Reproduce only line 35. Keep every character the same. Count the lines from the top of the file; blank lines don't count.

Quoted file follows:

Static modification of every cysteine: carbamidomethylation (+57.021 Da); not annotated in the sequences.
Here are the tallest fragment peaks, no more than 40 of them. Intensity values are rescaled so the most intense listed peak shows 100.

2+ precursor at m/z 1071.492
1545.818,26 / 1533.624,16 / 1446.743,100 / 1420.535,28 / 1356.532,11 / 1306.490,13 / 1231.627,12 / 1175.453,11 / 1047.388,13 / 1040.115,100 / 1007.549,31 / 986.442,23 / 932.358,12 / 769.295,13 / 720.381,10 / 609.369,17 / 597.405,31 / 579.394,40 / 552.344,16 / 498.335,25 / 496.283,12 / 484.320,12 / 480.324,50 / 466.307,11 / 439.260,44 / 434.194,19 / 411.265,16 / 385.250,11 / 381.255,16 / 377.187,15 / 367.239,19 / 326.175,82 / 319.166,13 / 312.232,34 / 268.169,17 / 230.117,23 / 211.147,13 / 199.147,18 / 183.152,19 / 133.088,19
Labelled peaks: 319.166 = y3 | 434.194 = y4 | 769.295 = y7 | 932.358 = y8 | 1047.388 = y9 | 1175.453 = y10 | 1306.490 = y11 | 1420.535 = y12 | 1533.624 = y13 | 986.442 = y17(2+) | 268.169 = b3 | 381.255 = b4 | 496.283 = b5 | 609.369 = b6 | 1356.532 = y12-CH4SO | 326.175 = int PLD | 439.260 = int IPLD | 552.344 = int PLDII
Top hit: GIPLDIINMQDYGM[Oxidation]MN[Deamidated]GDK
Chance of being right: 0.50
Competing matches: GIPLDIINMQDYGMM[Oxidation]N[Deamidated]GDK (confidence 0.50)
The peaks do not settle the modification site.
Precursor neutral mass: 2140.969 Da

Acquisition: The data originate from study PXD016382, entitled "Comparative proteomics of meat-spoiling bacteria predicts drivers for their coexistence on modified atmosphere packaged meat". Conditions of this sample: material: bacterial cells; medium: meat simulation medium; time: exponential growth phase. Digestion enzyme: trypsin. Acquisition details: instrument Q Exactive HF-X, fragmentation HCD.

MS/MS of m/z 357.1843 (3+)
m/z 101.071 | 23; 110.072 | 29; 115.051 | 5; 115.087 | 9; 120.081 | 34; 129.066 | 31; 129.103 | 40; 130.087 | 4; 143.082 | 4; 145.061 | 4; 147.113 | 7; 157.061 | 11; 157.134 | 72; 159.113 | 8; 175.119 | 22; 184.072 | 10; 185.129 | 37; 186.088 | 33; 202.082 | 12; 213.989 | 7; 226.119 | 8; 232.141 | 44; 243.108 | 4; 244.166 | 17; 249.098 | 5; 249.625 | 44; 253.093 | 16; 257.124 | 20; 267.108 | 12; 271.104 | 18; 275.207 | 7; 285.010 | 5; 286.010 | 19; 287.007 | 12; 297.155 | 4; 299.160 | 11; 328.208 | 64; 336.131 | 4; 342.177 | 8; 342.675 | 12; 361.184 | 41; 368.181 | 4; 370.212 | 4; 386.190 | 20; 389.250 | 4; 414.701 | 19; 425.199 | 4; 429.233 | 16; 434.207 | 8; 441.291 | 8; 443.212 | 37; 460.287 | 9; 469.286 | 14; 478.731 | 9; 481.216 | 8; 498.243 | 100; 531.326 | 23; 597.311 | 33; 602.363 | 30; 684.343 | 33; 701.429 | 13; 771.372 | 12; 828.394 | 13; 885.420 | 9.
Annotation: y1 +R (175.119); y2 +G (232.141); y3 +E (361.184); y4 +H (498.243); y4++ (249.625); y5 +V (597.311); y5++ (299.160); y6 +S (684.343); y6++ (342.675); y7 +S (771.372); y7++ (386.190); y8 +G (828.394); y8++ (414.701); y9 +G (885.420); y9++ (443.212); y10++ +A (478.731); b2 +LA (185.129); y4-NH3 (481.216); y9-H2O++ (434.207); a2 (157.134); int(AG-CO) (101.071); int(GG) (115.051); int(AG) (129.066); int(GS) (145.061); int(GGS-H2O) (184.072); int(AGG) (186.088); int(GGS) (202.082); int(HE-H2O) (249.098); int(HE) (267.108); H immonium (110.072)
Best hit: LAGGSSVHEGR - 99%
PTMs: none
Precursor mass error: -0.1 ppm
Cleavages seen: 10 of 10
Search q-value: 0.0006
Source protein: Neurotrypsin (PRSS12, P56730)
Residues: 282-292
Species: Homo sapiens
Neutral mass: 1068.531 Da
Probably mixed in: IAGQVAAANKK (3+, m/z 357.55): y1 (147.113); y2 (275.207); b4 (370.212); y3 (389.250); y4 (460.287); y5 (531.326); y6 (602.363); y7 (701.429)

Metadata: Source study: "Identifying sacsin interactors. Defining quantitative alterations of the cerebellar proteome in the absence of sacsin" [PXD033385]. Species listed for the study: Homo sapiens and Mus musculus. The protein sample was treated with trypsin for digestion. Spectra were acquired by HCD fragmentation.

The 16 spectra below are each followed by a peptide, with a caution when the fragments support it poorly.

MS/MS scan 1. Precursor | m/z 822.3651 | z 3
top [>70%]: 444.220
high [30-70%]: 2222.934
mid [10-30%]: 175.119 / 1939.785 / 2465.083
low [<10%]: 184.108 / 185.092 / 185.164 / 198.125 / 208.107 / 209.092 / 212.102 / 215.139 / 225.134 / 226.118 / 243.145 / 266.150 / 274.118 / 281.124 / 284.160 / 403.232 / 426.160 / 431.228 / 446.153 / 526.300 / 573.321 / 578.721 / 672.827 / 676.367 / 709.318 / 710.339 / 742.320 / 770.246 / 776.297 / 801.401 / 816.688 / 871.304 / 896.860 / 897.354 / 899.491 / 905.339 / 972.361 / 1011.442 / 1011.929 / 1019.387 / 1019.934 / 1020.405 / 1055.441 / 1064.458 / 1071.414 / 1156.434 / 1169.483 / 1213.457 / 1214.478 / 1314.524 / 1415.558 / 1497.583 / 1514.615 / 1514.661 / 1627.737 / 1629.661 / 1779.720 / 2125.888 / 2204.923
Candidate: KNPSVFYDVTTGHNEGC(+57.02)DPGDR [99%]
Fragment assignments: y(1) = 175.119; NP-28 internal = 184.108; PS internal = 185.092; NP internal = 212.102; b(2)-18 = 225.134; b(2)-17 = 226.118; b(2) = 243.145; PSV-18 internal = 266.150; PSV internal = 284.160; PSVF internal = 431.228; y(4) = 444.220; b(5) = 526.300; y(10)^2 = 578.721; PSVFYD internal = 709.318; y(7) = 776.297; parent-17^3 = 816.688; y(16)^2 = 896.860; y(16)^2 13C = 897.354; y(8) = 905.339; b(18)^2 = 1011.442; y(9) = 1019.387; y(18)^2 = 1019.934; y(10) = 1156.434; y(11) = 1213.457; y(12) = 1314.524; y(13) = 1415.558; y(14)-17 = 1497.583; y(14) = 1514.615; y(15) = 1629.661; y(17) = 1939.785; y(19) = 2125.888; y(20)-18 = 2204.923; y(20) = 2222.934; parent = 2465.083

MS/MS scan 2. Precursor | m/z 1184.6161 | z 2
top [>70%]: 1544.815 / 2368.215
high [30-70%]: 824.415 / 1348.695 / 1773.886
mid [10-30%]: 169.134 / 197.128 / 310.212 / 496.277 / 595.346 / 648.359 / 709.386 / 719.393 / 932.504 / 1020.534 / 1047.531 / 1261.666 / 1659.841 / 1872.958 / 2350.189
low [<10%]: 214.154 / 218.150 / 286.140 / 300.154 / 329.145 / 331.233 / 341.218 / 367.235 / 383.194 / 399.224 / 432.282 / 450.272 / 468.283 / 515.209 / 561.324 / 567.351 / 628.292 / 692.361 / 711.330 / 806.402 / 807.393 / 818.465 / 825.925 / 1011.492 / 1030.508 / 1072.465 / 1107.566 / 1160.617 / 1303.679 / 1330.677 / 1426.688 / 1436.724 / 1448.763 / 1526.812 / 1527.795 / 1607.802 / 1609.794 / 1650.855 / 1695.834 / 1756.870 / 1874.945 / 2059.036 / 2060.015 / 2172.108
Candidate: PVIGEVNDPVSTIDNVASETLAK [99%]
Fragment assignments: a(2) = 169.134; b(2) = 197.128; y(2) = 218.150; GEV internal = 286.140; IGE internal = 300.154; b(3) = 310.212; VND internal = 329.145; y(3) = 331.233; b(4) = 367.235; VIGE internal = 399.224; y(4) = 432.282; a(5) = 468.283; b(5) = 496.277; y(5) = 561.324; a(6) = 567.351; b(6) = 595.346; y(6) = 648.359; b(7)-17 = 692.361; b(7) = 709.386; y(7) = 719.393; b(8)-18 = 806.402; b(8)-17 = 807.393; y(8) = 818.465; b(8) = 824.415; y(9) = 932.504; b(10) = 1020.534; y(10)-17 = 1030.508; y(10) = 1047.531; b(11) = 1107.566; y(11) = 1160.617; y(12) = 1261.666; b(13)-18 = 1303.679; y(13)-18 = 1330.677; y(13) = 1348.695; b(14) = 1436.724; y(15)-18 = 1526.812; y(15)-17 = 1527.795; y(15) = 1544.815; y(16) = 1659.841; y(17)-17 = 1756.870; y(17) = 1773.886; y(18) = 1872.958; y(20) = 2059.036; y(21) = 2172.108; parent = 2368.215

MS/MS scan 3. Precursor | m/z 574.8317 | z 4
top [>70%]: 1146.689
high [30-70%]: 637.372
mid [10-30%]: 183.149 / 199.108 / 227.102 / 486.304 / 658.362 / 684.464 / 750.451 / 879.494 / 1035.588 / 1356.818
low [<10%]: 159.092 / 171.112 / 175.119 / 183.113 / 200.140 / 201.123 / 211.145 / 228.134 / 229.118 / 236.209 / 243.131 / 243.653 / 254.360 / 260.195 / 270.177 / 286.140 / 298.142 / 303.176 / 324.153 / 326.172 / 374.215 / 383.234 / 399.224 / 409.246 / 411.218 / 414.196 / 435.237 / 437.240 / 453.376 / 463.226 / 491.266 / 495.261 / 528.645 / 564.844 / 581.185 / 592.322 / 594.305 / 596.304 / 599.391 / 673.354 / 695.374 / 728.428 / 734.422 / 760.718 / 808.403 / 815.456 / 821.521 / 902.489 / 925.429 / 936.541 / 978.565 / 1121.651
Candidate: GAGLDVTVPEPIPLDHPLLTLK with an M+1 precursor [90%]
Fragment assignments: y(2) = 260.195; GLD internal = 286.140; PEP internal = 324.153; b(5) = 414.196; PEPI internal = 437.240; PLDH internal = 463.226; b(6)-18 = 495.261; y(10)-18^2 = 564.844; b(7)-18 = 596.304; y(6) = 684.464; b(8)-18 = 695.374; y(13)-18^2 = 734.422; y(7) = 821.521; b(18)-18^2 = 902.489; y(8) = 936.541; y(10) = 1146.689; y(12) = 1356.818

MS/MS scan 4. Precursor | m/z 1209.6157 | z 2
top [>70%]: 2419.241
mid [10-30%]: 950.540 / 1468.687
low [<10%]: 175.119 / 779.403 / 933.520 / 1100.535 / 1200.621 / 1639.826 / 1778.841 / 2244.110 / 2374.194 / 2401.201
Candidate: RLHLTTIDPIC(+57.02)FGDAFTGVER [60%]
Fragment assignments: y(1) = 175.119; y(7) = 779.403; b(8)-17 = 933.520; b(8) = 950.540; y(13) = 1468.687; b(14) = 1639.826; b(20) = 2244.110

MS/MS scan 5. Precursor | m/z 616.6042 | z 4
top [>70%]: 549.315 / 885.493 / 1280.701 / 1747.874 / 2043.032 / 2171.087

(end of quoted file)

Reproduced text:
top [>70%]: 1544.815 / 2368.215